2010 W. Roscoe, (773)755-2619
Primarily a record store, this RV hot spot still manages to reserve a seat for a small selection of books which are packed like cigarettes between DVDs for rent and sale. Flip through CDs or vinyl while the store’s stereo envelops your ears with indie rock, or check out a book on the Cubs, music, fiction or even a Film Encyclopedia. And don’t let this store’s size fool you-although tiny and hidden behind large glass windows braised in band fliers and posters, this depot aims to please. “I’ve been in business for ten years and in this location for two and a half,” explains owner Mark Ferguson. Sounds like someone knows what he’s doing.
828 S. Wabash, (312)341-0748
One of three Powell’s locations in the city, Brad Jonas’ used-and-remainder warehouse annex on Wabash may seem a bit disheveled due to the high volume of inventory that consistently rolls in, but don’t let that intimidate you. “You’re going to find a lot of stuff here that you won’t find at Barnes & Noble,” comforts employee Brian Reese. “People come here to find those ‘lost treasures.’” Its lower level, a garden maze of book shelves, is host to a seemingly endless stock including poetry, literary criticism, philosophy and sports, and its knowledgeable staff is more than willing to help you find what you’re looking for-whether or not you know what it is.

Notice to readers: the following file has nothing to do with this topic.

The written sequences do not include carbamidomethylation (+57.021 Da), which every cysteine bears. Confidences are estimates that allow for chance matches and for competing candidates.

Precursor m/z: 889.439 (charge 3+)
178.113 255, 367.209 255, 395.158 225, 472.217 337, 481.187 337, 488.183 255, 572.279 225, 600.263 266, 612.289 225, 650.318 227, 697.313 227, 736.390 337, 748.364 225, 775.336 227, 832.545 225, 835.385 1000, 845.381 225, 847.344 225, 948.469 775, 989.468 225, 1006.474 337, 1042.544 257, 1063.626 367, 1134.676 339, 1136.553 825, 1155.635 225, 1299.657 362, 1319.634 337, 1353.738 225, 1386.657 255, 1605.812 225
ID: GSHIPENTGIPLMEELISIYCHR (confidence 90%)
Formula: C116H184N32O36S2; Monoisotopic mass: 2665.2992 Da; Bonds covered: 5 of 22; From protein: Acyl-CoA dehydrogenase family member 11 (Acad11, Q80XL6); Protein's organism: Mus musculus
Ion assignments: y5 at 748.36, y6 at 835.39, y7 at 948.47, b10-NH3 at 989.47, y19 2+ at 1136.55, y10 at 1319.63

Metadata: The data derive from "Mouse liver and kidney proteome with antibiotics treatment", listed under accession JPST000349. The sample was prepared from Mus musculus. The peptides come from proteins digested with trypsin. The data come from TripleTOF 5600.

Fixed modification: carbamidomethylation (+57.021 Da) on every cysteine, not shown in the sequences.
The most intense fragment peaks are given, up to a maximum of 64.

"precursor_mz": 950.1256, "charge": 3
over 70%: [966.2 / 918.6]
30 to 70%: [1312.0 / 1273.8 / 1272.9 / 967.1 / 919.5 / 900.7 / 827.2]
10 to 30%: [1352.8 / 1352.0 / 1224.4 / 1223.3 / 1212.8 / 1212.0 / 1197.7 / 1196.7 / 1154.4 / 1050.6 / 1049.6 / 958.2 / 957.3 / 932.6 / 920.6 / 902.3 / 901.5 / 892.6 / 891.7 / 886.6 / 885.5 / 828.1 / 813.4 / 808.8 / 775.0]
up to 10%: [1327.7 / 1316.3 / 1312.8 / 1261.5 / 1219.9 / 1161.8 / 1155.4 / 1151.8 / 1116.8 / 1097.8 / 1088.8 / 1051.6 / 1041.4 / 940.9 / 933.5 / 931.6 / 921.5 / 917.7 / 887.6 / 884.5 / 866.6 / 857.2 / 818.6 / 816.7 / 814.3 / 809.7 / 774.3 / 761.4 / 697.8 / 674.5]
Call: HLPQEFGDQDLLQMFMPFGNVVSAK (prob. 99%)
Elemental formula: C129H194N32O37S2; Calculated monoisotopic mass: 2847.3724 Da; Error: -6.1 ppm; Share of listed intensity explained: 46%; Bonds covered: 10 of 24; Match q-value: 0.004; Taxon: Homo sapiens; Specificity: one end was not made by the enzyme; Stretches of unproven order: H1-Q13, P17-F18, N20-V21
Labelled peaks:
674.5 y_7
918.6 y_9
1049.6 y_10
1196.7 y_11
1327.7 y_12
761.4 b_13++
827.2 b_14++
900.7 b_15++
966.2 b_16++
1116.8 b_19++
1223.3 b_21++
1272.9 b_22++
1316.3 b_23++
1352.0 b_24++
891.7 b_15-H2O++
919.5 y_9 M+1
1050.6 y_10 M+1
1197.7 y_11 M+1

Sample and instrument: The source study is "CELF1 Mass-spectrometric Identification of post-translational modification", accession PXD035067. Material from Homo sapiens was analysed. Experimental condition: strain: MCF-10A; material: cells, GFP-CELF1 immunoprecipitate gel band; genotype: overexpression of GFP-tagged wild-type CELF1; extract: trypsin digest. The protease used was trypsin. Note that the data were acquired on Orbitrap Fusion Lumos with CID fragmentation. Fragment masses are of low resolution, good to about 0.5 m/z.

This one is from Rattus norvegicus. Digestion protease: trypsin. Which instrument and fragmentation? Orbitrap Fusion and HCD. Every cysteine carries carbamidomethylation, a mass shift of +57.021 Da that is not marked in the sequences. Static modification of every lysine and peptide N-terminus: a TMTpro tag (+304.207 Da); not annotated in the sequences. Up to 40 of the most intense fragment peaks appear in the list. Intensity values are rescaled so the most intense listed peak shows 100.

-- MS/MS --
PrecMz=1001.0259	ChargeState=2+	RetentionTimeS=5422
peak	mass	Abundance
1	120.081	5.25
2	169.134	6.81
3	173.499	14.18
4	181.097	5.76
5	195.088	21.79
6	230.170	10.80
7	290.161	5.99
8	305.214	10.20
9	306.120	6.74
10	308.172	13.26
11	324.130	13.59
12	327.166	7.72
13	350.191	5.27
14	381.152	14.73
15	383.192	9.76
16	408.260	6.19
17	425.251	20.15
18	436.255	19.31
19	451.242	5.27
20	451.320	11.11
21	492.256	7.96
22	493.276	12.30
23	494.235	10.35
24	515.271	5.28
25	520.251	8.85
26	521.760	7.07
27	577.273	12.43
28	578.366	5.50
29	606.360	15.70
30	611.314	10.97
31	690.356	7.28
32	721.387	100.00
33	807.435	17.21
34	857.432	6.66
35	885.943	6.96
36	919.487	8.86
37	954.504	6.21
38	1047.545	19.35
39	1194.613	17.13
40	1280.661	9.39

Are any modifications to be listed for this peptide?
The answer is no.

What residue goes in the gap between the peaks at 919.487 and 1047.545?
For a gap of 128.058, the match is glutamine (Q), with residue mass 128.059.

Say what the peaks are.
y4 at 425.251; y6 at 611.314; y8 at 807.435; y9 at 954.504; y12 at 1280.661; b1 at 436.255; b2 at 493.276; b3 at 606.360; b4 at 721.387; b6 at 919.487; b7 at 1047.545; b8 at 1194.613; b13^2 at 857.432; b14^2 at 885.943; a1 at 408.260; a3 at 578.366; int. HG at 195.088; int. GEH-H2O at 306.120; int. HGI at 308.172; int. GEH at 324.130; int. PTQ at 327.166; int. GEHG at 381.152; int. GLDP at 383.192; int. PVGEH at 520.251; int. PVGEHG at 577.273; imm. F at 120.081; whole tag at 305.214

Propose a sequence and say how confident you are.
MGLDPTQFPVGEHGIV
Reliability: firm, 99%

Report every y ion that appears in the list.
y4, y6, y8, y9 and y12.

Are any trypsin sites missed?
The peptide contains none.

Printers Row Fine and Rare
715 S. Dearborn, (312)583-1800
For those who really love literature and the art of books, Printers Row Fine and Rare is the most ideal place to visit. With complete sets of work by Mark Twain and Ernest Hemingway, the store feels like an antique shop. Owner John LaPine is truly a Renaissance man who spent his young adulthood in Germany, returned stateside to pursue law and then turned to his first love, books. Prices are understandably high, but with impressive first editions of some of the best fiction from the nineteenth and twentieth centuries-the store’s specialty-it’s very possible that, “it’s one of the best collections around,” LaPine says.
714 S. Dearborn, (312)922-2104
There is something about Sandmeyer’s Bookstore, but you just can’t put your finger on it. By appearance, it reminds you of a smaller version of a modern chain store (remember where those chains got their inspiration, after all). And it carries a nice selection similar to larger stores—cooking, fiction, fashion, nonfiction, travel and so on. However, it’s quiet, you can easily browse without being overwhelmed and the owners, Ulrich and Ellen Sandmeyer, are there to help or there to let you be. Prices are fairly standard, with sale items spread throughout—maybe you’ll pick up Al Franken’s “Truth,” for just $7.25.
1103 N. Ashland, (773)489-0930